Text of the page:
Overseas Presence To achieve its market access and development goals, QWEB has specialized directors in four overseas offices: the United Kingdom, France, China and Japan. The organization is also working on several market access topics such as trade barriers and phytosanitary issues. The directors of the overseas offices are QWEB’s antennas abroad. They are well placed to collaborate with the competent authorities so that Quebec wood products meet the requirements of the concerned countries on codes, standards and certification. They

inventory, characterize and quantify potential markets for different wood products from Quebec and help members to focus their production on meeting the needs of potential customers in these markets. The overseas directors also provide personalized services to members for market development, including the identification of contacts and support during meetings between members and buyers. QWEB also has the support of trade commissioners in Canadian embassies and consulates. This is particularly the case in the Middle-

East where a trade commissioner from the Canadian Embassy in the UAE devotes all her time to the Canadian wood products sector. With her help, the QWEB organized last November a seminar on wood construction and the use of wood in interior design in Doha and Dubai. Nearly a hundred people, mostly architects, participated. Interest in Canadian products in the construction sector is growing given that the Gulf region building codes are close to the North American system. In this sense, they directly meet the building code requirements in this region.

Image © Stéphane Groleau

issue around the world, the environmental performance of wood, especially to tackle climate change, make it a first-class environmental choice in the context of a transition towards a greener economy. In this regard, QWEB has been participating for several years in international negotiations forums within which wood as a material is considered a concrete way to fight against climate change. This is the case of the Sustainable Building and Climate Initiative of the United Nations Environment Programme (UNEP).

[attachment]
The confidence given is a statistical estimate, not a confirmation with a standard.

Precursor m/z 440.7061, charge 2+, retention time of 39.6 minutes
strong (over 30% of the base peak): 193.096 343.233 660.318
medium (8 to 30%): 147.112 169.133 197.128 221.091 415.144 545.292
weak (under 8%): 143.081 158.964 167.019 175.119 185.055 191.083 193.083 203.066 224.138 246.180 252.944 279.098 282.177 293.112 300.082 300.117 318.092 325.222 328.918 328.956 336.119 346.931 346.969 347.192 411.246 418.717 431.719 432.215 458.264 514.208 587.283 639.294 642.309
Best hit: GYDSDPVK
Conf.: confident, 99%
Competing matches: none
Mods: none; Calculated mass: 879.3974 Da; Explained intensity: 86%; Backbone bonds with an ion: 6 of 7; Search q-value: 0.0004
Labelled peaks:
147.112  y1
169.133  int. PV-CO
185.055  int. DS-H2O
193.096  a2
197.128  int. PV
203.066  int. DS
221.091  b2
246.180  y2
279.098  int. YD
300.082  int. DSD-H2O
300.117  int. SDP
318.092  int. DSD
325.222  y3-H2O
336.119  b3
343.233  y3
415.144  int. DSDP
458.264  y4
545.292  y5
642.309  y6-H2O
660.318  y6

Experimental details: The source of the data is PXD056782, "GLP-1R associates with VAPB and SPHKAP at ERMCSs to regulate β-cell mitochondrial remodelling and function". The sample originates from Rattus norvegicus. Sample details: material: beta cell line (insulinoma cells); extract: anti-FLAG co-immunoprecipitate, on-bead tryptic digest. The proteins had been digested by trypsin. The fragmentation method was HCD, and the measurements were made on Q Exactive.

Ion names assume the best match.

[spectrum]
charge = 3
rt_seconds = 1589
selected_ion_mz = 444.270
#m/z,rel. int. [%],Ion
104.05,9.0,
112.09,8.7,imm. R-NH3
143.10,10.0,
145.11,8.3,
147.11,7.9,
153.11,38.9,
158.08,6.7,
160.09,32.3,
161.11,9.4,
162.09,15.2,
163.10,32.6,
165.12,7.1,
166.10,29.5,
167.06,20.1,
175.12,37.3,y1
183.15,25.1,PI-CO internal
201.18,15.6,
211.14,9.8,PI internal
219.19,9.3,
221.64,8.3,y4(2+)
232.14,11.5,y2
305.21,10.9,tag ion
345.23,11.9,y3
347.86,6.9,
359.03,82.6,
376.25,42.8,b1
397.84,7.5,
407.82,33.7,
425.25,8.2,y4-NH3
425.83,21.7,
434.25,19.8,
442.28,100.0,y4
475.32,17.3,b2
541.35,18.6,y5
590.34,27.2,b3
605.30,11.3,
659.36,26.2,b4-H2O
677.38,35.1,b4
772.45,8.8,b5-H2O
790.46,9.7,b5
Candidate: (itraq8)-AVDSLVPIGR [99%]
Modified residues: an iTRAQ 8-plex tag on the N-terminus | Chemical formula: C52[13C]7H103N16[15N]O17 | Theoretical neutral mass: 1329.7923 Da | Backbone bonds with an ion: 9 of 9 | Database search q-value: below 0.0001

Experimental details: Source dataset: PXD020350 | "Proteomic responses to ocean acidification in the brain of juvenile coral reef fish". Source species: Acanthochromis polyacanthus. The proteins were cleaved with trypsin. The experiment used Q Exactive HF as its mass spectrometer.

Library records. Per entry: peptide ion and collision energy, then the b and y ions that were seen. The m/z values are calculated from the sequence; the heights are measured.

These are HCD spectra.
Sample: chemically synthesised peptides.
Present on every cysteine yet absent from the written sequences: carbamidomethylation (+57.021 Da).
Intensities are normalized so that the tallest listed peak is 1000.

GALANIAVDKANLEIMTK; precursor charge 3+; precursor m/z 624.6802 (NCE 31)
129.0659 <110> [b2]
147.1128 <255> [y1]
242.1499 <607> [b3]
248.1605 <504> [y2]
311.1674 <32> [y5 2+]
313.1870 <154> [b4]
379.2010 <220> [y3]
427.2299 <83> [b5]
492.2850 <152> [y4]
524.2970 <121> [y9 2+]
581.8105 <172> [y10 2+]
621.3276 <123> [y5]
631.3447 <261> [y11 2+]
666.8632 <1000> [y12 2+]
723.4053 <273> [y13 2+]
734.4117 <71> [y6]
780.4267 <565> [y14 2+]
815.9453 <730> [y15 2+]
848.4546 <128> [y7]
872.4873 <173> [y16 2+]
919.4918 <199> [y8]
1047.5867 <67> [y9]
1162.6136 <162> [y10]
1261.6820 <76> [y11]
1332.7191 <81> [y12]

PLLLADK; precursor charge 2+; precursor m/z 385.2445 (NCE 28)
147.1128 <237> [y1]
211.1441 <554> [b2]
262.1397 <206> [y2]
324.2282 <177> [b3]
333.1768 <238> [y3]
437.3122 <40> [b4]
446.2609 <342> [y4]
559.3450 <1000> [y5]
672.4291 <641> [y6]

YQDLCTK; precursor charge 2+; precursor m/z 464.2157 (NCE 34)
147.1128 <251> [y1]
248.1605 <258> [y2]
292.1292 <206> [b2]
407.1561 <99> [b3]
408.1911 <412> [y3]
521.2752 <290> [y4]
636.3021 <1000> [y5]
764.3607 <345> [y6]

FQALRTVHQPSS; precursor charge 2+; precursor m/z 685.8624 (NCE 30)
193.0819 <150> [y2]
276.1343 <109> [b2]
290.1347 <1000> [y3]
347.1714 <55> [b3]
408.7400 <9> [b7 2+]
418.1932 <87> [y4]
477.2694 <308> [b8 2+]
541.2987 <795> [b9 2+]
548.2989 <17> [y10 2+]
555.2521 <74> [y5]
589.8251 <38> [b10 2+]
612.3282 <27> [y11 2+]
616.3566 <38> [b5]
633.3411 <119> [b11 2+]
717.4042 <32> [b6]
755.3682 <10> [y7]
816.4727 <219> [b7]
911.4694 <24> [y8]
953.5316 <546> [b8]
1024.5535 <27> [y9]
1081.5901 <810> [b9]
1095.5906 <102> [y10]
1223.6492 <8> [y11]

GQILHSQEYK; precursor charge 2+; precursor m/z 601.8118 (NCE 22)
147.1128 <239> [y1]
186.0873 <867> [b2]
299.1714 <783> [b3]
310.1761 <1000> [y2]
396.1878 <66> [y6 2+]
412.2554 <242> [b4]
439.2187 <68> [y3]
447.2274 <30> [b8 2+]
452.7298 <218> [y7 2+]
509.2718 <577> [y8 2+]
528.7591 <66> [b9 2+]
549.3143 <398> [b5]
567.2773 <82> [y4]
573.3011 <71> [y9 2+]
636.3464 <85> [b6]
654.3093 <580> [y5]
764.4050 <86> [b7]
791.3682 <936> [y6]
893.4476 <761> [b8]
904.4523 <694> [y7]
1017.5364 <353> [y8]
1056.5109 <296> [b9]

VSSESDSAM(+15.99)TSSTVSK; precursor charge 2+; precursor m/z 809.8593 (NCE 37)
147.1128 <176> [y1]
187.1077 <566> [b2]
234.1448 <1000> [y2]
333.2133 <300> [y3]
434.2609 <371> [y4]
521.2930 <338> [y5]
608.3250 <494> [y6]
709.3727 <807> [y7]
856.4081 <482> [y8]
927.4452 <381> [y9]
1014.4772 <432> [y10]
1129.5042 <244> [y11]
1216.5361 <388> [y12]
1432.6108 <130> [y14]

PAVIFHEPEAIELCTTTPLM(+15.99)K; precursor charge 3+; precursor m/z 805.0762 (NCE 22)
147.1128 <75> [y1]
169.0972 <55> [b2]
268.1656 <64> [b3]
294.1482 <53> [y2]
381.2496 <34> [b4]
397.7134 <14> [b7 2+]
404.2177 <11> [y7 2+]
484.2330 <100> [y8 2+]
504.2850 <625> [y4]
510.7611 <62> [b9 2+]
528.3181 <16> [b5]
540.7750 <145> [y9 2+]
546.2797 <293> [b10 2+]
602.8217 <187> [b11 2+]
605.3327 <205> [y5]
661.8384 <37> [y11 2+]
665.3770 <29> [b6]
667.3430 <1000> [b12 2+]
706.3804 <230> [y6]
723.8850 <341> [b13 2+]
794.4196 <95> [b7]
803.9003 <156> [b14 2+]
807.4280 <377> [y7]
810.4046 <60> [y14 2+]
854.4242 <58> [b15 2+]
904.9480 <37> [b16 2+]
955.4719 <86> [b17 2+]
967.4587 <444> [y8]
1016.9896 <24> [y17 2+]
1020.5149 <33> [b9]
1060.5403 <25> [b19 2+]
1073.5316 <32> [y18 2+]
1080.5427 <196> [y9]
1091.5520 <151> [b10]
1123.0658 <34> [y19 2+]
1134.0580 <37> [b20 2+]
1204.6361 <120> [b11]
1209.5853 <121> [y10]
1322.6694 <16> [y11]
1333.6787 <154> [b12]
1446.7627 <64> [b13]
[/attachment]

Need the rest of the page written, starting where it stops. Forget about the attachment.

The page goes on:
June 2016




June 2016


Image Š Max McClure

10,000 trees span the history of the planet in new public artwork by Katie Paterson and Zeller & Moye

June 2016

research and sourcing, the collection of tree species (one of the largest amassed in the UK to date) has been built through the generosity of arboretums, xylaria, herbaria and collectors worldwide. Over 10,000 unique tree species have been gathered from across the planet, from Yakushima, Japan to the White Mountains of California, with generous donations from the Herbario Nacional de México, Royal Botanic Gardens, Kew, Kyoto University, the Arnold Arboretum at Harvard and many more. Katie Paterson recalls: “Some samples are incredibly rare fossils of unfathomable age, and

fantastical trees such as Cedar of Lebanon, the Phoenix Palm, and the Methuselah tree thought to be one of the oldest trees in the World at 4,847 years of age, as well as a railroad tie taken from the Panama Canal Railway, which claimed the lives of between 5,000 to 10,000 workers over its 50 year construction, and wood salvaged from the remnants of the iconic Atlantic city boardwalk devastated by hurricane Sandy in 2012.” The samples of wood span time and space and have been sourced from across the globe. From the oldest tree in the world to some of the youngest and near-extinct

species, the tree samples contain within them stories of the planet’s history and evolution through time. From the Indian Banyan Tree, under which Buddha achieved enlightenment, to the Japanese Ginkgo tree in Hiroshima, a tree that witnessed and survived one of the darkest moments of human history. Spanning millions of years, Hollow is a miniature forest of all the world’s forests, telling the history of the planet through the immensity of tree specimens in microcosm. The exterior cluster structure reflects a forest canopy’s ecosystem, the forms of the Douglas Fir posts reflecting the

Image © Max McClure

‘Hollow’ is a public artwork by artist Katie Paterson and architects Zeller & Moye permanently sited in the historic Royal Fort Gardens in Bristol. Unveiled by the University of Bristol in May 2016, the launch of the artwork was marked by the release of a companion digital website and public participation project - Treebank - in association with the BBC Four. The artwork has been commissioned to mark the opening of the University’s new Life Sciences building in the vicinity of the gardens and has been produced by Bristol-based arts producers, Situations. The result of three years’

Image © Max McClure

Image © Max McClure


June 2016

stalactites. Openings in the vaulted top let in just enough natural light to create the dappled light effect of a forest canopy.” Professor Guy Orpen, Deputy Vice-Chancellor of the University of Bristol and Chair of its Public Arts Committee, said: “We’re very excited to see Hollow in situ at Royal Fort Gardens - it’s quite amazing to think that trees of all ages, from so many different